It went like this.
Bidding climbed from €260,000 to €280,000 to €300,000, at which point the dealer, who was on the phone, was told ‘it looks like the other party is out’.
He was then, after some minutes, advised by phone that the auctioneer had asked if he would bid €320,000.
Feeling uneasy, the dealer declined to go further, at which point, the hammer went down and the telephonist advised him: “You’ve got it for €300,000”. Congratulations all round.
Later that night in an email, the dealer was told by the auction house “You’ve got it” but “subject to condition”, which the auctioneer explained meant that the deal was subject to the owner agreeing to accept a price below the reserve.
The auctioneer advised the dealer that in the small print, (which the dealer comments facetiously he had obviously read because all dealers do!), the following conditions applied:
“A bid may be accepted subject to reservation in individual cases, which the auctioneer shall point out in each case. Any such acceptance of a bid shall only take effect if [the auctioneer] confirms the bid in writing by presenting a statement of account within eight weeks of the date of the auction.”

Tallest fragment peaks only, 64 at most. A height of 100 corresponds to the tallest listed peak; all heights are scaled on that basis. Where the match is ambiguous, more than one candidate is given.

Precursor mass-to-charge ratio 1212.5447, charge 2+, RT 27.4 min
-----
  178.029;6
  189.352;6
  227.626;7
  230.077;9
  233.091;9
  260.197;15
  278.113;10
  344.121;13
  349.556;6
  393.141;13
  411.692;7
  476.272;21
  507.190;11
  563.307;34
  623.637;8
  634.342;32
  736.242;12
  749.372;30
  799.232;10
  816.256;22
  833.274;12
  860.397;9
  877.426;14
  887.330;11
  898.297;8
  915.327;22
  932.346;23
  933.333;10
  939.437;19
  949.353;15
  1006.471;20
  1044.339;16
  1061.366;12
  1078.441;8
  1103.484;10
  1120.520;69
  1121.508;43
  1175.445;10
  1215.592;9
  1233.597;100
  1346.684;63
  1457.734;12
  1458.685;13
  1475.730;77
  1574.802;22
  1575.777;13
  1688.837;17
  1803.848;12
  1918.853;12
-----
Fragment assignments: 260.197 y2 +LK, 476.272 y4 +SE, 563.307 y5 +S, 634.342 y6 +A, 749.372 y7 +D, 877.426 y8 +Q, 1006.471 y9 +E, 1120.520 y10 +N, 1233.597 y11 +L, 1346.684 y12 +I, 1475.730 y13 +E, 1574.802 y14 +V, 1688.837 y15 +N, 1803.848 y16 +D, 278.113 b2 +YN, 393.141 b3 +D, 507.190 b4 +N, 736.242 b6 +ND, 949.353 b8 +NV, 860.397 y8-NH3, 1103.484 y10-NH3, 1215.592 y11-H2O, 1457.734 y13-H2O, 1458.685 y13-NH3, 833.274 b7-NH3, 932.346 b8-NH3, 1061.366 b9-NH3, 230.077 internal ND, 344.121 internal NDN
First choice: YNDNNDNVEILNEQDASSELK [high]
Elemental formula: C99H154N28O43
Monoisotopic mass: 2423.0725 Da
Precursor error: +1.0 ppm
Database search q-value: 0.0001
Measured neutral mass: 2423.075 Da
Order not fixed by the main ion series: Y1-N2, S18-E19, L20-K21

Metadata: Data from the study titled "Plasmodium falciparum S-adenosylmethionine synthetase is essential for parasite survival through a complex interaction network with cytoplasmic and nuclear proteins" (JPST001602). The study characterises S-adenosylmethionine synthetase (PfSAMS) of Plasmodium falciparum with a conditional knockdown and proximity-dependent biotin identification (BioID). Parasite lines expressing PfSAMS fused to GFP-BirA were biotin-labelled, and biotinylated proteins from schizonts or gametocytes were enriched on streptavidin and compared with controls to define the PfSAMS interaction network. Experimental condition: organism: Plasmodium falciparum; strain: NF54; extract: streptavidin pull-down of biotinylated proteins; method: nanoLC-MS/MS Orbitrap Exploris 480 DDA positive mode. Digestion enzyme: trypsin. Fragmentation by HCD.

And even better, the next part: “the bidder shall be bound by his bid for the duration of this period of time.”
Perplexed and incandescent, my dealer friend pointed out the lunacy of this arrangement: a dealer makes a bid which to all intents and purposes appears successful. He is then told that he is committed for eight weeks on his bid, but doesn’t even know if meanwhile his bid is actually going to be accepted!
Which dealer is happy to set aside his or her capital for eight weeks, not even knowing if the deal has been done?
Which dealer is happy to set aside his or her capital for eight weeks, not even knowing if the deal has been done, while the auctioneer leaves them dangling on the end of a string, in the hope of getting a better deal meanwhile?
Readers will not be surprised to hear that my friend made his views on these arrangements known to the auctioneer with some force. To add insult to injury, the auctioneer, without getting back to the dealer, told him, with no sense of apology, that they had sold the work elsewhere now in any event.
Buyers beware – the dealer was told this was common in Germany.
Milton Silverman is Senior Commercial Dispute Resolution partner at Streathers Solicitors LLP, London.